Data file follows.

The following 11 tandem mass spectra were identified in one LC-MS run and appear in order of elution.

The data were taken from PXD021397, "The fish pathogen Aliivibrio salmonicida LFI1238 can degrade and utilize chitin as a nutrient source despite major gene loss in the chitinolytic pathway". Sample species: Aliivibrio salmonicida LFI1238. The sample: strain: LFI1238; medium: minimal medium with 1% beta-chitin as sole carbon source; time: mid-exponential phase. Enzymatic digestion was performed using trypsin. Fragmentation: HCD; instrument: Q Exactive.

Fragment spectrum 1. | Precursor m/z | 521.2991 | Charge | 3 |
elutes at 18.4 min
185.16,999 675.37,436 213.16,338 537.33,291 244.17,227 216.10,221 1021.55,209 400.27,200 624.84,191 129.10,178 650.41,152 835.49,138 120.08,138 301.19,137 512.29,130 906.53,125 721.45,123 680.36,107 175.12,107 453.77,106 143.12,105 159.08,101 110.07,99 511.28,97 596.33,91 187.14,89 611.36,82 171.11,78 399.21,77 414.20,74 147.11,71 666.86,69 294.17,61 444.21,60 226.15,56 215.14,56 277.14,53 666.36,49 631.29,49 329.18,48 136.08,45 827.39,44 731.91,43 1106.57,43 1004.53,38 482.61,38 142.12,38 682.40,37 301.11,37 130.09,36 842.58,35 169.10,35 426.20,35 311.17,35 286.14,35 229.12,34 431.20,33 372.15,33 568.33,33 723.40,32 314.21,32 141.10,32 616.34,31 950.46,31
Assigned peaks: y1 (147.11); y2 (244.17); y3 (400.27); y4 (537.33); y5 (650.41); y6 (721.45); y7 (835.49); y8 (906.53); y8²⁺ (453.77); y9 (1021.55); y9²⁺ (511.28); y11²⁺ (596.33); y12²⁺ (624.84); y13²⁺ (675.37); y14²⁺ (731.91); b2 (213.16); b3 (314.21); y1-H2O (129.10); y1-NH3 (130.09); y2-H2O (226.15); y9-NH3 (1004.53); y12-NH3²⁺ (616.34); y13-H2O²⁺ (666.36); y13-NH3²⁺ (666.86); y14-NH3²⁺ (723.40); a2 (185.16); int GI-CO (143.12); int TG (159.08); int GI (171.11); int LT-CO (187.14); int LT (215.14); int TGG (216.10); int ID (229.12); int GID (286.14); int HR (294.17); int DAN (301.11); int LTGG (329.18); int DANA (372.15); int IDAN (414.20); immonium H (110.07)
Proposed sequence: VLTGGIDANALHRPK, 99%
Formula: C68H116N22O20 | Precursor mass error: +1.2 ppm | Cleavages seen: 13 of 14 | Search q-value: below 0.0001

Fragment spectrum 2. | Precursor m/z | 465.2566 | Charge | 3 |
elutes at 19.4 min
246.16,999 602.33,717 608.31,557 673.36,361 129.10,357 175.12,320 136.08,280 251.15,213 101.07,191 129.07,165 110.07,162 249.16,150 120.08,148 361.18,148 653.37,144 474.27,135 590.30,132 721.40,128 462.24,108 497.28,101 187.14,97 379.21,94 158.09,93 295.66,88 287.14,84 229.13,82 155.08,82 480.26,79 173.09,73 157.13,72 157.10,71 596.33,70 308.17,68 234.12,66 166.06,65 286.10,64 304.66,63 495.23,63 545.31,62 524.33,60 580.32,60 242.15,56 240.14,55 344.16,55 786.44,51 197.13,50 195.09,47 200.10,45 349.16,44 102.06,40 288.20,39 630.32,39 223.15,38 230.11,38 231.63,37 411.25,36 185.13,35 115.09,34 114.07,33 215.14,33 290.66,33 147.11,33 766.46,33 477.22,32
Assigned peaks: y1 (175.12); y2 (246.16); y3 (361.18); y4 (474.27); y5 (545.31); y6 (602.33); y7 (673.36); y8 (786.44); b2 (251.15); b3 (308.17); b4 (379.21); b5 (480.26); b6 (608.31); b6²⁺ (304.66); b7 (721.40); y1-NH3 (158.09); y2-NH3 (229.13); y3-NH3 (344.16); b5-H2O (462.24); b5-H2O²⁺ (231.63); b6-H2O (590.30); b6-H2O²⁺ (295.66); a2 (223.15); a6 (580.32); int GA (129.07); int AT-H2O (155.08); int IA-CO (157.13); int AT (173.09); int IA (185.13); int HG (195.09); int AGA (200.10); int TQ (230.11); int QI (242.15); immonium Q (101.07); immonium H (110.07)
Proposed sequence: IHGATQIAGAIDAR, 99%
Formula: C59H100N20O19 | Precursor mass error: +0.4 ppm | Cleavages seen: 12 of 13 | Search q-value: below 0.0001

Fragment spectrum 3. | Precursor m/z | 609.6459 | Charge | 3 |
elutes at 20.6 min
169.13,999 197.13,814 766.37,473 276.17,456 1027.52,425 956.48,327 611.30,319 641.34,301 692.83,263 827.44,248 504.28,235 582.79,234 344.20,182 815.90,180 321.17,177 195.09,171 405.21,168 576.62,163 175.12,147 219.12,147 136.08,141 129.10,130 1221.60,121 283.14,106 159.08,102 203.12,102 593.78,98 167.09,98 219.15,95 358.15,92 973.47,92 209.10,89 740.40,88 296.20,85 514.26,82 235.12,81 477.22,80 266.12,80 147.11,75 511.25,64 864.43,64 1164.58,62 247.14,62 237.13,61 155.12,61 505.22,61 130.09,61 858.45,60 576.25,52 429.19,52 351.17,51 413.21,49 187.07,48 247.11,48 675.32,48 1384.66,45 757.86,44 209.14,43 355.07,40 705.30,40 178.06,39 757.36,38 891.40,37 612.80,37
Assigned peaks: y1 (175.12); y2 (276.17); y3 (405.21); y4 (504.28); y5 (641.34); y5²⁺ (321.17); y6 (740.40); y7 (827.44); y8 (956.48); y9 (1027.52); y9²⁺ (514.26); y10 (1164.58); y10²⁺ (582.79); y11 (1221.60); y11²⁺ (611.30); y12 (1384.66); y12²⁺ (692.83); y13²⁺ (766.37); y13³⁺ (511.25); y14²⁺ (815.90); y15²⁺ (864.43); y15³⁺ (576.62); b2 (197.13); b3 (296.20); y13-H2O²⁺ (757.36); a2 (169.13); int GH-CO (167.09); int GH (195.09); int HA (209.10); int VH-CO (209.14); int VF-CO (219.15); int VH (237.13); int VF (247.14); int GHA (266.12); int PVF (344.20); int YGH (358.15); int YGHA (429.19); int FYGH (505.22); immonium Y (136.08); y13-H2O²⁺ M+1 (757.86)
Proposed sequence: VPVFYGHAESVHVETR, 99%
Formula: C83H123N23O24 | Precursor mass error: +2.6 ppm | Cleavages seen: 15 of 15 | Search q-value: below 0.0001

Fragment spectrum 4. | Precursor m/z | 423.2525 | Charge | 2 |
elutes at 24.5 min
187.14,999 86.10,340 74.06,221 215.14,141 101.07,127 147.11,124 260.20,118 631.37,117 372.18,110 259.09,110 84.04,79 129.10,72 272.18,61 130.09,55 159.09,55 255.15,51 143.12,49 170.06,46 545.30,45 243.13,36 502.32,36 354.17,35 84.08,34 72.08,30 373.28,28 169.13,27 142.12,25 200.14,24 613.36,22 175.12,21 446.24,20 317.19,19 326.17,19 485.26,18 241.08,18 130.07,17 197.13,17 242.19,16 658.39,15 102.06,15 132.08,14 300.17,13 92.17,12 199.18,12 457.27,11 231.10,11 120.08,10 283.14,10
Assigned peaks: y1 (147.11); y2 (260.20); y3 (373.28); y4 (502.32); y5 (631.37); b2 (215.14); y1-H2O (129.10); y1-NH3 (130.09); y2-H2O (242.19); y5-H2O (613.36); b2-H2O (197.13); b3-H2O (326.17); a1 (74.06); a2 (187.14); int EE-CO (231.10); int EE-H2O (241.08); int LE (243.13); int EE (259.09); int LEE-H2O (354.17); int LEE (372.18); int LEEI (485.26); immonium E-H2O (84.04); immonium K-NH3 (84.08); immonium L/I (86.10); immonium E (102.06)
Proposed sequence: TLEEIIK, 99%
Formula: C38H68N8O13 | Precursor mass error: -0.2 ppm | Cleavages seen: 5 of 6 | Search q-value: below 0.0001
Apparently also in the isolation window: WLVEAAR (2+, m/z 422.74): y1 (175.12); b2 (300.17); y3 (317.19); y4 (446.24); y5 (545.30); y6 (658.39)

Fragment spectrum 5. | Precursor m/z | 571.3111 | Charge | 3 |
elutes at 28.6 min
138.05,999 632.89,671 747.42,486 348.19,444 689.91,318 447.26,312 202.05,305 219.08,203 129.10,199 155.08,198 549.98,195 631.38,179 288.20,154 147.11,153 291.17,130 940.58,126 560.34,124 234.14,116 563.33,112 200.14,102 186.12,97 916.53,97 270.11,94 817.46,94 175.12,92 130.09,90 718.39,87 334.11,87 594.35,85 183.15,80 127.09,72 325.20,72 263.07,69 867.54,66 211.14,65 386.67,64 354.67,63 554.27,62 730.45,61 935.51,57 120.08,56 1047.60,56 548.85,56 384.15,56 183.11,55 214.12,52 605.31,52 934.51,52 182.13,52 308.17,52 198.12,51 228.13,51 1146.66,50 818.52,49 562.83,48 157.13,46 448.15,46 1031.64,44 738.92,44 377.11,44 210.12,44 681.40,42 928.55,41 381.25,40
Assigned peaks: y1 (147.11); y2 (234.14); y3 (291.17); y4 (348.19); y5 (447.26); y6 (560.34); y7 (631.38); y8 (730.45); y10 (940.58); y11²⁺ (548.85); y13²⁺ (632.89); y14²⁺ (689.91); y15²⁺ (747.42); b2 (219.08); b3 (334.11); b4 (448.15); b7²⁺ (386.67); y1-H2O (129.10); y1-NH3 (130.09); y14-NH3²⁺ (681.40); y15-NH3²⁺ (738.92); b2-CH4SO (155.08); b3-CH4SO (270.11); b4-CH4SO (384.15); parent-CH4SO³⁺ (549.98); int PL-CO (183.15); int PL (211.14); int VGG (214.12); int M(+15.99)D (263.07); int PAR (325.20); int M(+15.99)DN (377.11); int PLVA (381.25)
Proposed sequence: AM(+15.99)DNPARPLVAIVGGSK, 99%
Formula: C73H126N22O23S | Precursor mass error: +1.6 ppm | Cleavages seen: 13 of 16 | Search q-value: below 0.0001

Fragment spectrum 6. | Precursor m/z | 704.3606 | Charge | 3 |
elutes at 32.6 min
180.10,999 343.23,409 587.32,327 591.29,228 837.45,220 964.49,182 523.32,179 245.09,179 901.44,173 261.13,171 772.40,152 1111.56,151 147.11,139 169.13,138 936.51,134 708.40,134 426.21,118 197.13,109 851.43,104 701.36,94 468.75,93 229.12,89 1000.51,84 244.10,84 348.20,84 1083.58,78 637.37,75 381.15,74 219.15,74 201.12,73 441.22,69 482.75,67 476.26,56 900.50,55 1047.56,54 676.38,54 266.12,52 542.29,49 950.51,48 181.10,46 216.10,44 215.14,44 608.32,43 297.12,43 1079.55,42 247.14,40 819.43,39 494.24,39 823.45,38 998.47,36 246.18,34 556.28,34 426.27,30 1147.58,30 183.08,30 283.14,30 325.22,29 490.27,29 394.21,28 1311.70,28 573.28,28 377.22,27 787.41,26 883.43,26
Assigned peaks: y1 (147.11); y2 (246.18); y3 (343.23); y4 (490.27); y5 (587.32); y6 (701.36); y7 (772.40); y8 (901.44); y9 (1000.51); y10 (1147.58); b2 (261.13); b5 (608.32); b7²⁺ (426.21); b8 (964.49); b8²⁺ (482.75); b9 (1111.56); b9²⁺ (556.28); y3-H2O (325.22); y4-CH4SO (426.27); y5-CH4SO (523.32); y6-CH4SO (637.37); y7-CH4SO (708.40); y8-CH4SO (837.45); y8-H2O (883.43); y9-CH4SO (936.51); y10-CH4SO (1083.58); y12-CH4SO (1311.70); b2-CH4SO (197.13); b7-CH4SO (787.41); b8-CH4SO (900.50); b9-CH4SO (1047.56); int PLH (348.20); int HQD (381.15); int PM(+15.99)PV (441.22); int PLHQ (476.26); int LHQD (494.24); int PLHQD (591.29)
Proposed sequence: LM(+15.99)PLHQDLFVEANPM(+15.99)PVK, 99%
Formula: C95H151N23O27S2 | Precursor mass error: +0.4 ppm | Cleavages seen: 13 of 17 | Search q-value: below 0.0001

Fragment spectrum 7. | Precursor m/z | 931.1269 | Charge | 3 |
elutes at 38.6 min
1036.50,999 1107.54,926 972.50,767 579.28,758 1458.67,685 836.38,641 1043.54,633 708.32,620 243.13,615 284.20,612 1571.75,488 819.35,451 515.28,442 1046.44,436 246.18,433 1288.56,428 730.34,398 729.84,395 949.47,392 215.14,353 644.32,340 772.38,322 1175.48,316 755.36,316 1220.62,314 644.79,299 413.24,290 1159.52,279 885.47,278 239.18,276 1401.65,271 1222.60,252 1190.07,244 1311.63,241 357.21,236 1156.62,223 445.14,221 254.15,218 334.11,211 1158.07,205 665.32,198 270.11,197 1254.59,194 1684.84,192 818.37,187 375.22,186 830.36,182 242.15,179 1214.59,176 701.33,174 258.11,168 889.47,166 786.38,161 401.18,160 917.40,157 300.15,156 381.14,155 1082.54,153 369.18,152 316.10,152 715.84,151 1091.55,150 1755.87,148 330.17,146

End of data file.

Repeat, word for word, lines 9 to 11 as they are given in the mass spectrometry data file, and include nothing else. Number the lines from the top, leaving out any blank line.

Fragment spectrum 2. | Precursor m/z | 465.2566 | Charge | 3 |
elutes at 19.4 min
246.16,999 602.33,717 608.31,557 673.36,361 129.10,357 175.12,320 136.08,280 251.15,213 101.07,191 129.07,165 110.07,162 249.16,150 120.08,148 361.18,148 653.37,144 474.27,135 590.30,132 721.40,128 462.24,108 497.28,101 187.14,97 379.21,94 158.09,93 295.66,88 287.14,84 229.13,82 155.08,82 480.26,79 173.09,73 157.13,72 157.10,71 596.33,70 308.17,68 234.12,66 166.06,65 286.10,64 304.66,63 495.23,63 545.31,62 524.33,60 580.32,60 242.15,56 240.14,55 344.16,55 786.44,51 197.13,50 195.09,47 200.10,45 349.16,44 102.06,40 288.20,39 630.32,39 223.15,38 230.11,38 231.63,37 411.25,36 185.13,35 115.09,34 114.07,33 215.14,33 290.66,33 147.11,33 766.46,33 477.22,32